Spoth et al. (2009, 2014): The long-term, young adult follow-up controlled for baseline outcomes with growth models, used all subjects with available data, and adjusted for clustering within schools.

      Following the use of hierarchical latent growth curve models to assess intervention effects on adolescent initiation of alcohol, tobacco, and/or drug use, the models examine adolescent initiation growth factor effects on 1) subsequent young adult substance use outcomes (Spoth et al., 2009), and 2) health-risking sexual behaviors and STDs (Spoth et al., 2014). Growth in initiation across time was modelled as linear, controlling for pretest effects on adolescent initiation and young adult substance use outcomes as well as gender, parent marital status, parent education level, and family income reported at pretest and accounting for school clustering by including school as a higher-level cluster variable. The influence of assignment to the intervention condition was incorporated via direct effects on both the intercept and slope factors of adolescent initiation, with resulting indirect effects on young adult outcomes through those growth factors to test for indirect intervention effects on young adult outcomes. The models use an intent-to-treat analysis with full-information maximum likelihood estimates for incomplete data.

      Outcomes:

      Implementation fidelity: Approximately 56% of pretested families attended at least one session with 94% of these families represented by a family member in three or more sessions, 93% attending four or five sessions, and 62% attending all five. Results from fidelity observations showed that all teams covered the key program concepts and the teams covered, on average, 69% of the component tasks in the group leader’s manual (Spoth, Clair, & Trudeau, 2014).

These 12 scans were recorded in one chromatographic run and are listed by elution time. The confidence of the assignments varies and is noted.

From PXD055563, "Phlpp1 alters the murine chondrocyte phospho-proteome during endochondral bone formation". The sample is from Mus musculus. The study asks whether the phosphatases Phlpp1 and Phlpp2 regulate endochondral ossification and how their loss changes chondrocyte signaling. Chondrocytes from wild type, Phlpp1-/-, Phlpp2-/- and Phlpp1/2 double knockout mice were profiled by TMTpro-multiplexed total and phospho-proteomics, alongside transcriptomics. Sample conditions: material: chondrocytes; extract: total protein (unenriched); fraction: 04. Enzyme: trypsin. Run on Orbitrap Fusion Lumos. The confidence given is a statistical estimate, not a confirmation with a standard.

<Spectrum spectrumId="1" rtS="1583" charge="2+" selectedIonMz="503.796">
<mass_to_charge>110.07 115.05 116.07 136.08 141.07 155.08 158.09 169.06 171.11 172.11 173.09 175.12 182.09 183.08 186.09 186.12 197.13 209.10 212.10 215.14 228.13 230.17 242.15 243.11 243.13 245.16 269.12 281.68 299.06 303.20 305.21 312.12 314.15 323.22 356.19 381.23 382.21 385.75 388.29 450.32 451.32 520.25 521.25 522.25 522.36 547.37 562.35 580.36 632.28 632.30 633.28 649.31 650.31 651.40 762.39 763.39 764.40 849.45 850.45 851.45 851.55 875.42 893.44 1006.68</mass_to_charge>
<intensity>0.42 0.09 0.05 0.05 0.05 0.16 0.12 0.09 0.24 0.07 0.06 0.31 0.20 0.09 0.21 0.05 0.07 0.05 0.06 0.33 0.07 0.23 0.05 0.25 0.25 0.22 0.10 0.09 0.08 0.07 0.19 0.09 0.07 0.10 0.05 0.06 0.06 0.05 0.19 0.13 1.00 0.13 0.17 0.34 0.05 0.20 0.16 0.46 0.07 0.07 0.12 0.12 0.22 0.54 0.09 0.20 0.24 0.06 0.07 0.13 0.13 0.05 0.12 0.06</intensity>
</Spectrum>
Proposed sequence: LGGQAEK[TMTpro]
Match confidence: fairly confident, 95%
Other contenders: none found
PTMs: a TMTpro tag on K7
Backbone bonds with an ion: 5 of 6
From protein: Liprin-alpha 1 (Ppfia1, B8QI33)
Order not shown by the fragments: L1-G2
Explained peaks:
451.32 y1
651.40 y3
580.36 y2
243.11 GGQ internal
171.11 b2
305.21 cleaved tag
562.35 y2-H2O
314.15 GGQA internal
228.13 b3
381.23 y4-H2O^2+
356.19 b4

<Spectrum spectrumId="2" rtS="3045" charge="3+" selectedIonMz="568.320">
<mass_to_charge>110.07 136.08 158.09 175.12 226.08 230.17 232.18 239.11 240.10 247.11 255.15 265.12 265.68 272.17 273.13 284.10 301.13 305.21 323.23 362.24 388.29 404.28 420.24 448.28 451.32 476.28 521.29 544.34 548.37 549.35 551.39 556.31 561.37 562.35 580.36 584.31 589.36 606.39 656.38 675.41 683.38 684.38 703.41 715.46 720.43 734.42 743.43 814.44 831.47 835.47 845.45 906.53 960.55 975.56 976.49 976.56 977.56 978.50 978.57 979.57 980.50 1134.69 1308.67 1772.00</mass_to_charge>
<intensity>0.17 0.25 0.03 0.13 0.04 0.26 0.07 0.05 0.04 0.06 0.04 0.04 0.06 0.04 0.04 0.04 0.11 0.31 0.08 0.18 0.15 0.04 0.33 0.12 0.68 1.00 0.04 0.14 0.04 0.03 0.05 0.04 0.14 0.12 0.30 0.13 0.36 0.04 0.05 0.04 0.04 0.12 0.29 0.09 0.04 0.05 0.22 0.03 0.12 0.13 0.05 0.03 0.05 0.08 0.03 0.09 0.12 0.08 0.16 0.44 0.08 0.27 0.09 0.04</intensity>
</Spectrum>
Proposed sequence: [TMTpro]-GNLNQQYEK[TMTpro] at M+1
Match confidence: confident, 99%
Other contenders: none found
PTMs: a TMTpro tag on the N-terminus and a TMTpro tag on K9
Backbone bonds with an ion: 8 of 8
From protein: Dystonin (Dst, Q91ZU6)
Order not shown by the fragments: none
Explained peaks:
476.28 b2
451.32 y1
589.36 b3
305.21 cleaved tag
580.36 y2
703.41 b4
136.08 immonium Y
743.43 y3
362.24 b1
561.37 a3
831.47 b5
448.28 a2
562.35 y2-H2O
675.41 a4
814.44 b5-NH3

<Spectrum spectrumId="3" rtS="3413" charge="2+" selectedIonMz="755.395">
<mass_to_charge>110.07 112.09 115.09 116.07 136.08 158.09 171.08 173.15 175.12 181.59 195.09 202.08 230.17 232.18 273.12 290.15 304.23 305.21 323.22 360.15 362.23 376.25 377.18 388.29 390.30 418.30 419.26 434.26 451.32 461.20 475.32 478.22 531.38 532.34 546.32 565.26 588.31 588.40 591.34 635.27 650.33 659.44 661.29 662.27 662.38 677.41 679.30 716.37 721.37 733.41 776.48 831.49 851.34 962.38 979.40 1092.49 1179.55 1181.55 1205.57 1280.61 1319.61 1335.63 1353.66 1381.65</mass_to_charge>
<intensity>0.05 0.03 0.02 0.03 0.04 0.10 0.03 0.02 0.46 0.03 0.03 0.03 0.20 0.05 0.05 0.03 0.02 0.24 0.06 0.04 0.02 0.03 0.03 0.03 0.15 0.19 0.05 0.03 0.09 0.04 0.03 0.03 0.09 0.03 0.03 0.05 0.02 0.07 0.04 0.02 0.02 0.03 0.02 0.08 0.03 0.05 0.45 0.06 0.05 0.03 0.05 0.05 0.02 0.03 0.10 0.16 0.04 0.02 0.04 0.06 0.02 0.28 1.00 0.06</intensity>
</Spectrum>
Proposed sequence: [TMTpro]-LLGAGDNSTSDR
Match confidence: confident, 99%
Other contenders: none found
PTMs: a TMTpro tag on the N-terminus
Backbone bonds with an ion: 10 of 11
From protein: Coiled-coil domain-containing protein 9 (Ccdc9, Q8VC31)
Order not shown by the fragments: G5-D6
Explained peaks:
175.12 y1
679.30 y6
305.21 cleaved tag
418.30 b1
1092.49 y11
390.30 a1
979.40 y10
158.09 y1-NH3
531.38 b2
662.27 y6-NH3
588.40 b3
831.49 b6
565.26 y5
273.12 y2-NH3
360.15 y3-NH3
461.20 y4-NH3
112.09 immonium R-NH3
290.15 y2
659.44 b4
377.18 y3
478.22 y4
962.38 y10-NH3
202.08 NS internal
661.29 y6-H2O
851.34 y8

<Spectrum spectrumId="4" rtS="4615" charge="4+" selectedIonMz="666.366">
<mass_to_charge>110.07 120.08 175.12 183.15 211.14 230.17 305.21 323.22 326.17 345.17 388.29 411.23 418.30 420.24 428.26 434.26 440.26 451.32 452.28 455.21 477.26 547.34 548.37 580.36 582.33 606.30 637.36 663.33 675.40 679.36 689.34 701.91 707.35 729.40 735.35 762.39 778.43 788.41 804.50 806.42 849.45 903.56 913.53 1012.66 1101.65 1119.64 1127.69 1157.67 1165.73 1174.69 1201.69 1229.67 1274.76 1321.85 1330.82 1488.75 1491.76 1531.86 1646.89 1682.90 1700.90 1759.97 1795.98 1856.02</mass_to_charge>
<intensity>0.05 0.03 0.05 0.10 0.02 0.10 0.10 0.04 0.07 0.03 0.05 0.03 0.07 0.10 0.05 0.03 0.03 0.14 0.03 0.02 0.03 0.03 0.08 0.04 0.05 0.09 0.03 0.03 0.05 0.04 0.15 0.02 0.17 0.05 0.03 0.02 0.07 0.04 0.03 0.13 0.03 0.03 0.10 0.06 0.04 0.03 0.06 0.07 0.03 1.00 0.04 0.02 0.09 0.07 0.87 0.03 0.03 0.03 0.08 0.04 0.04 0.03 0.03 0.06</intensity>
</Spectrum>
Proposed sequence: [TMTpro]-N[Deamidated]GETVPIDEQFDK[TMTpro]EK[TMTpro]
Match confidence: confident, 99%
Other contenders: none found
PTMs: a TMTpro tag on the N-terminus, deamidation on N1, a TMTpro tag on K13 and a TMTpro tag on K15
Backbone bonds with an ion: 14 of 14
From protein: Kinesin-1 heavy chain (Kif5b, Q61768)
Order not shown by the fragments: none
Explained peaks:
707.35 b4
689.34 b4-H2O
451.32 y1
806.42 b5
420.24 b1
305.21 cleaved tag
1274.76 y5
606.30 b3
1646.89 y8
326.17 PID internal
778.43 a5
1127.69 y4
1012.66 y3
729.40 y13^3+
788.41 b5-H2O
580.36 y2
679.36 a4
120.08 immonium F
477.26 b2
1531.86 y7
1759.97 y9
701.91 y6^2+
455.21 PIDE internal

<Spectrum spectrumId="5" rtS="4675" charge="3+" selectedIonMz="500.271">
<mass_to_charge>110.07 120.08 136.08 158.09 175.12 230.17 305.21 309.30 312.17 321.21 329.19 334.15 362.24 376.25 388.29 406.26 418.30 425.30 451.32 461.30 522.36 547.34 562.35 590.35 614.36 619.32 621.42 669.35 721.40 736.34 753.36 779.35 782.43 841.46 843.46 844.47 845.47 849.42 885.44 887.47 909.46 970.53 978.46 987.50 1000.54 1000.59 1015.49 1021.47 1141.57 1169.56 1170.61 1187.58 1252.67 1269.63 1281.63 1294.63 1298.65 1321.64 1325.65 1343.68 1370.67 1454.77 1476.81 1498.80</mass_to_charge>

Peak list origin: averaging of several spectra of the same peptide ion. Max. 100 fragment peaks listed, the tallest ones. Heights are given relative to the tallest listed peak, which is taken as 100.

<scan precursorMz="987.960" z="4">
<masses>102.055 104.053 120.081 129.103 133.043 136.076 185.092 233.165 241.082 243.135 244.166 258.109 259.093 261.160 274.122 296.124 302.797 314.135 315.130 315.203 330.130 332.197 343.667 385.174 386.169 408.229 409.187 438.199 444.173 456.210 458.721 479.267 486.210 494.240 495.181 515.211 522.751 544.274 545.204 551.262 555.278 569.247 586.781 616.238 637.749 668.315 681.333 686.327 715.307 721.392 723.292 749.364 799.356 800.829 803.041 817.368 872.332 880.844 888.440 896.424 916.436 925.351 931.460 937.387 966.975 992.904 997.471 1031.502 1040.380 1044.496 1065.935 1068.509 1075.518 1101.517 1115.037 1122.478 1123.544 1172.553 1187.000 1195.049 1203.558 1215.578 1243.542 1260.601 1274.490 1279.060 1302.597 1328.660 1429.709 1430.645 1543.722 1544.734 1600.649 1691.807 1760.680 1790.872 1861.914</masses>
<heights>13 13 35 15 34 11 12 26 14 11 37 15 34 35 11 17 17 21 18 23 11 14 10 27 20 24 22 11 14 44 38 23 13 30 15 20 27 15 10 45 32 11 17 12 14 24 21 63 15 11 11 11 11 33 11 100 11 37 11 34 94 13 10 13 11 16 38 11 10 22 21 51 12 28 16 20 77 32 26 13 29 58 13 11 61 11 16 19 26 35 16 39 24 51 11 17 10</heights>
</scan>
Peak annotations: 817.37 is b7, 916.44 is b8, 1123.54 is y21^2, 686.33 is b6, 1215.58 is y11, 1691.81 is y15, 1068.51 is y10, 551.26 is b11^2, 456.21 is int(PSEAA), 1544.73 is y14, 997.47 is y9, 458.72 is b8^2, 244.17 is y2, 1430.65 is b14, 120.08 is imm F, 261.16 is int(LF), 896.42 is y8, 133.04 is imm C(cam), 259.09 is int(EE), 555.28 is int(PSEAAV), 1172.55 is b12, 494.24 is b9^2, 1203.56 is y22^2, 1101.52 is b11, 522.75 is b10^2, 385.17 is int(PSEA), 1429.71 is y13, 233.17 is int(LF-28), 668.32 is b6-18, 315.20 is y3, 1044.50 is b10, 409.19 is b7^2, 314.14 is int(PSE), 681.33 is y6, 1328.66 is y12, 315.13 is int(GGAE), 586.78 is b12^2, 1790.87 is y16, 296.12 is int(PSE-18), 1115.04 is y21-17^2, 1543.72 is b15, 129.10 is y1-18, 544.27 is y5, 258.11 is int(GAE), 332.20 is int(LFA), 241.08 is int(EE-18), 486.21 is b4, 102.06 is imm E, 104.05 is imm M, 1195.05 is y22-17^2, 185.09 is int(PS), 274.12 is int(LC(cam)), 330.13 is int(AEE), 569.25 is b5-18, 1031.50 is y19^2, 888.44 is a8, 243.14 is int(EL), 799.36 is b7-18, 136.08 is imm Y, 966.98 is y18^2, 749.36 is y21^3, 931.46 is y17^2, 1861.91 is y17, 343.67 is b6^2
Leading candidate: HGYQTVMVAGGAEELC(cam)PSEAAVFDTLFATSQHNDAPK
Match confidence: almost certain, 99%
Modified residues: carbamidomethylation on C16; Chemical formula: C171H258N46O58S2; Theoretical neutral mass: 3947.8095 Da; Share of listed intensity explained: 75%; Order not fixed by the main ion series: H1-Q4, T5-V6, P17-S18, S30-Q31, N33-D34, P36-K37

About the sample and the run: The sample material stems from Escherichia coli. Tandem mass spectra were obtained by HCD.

Baseline Equivalence: Intervention and control group participants were equivalent on family sociodemographic characteristics and school and community characteristics at baseline. Regarding substance use, Guyll et al. (2004) reported that PDFY adolescents reported greater tobacco use, and Mason et al. (2007) reported that the polysubstance use index at pretest was higher among PDFY versus control participants.

      Differential Attrition: At wave 5, Guyll et al. (2004) reported that families failing to complete all five assessments had younger parents, parents with less education, and children who reported more alcohol use at pretest when compared to those who completed measures at all assessment points. Mason et al. (2007) reported that assessment of dropouts and completers revealed a few differences at wave 6 with more highly educated parents remaining in the study, and adolescent alcohol drinkers being more likely to leave the study than nondrinkers. At wave 7, Spoth et al. (2009) stated that there were no significant differences in attrition across conditions.

      Waves 2 and 3: Posttest and One Year Follow-up (Sixth and Seventh Grades)

      Direct and Indirect Effects of Parenting Outcomes (Spoth, Redmond, & Shin, 1998)

      PDFY: Three parenting outcomes were measured: the proximal measure of intervention-targeted parenting behaviors and two distal measures for general child management and parent-child affective quality. Results showed support for the hypothesized direct intervention effect on increase in protective parenting behaviors, with an indirect effect on parent-child affective quality and general child management skills. All hypothesized structural effects were significant at the .01 level.

      One Year Follow-up (Redmond, Spoth, Shin, & Lepper, 1999)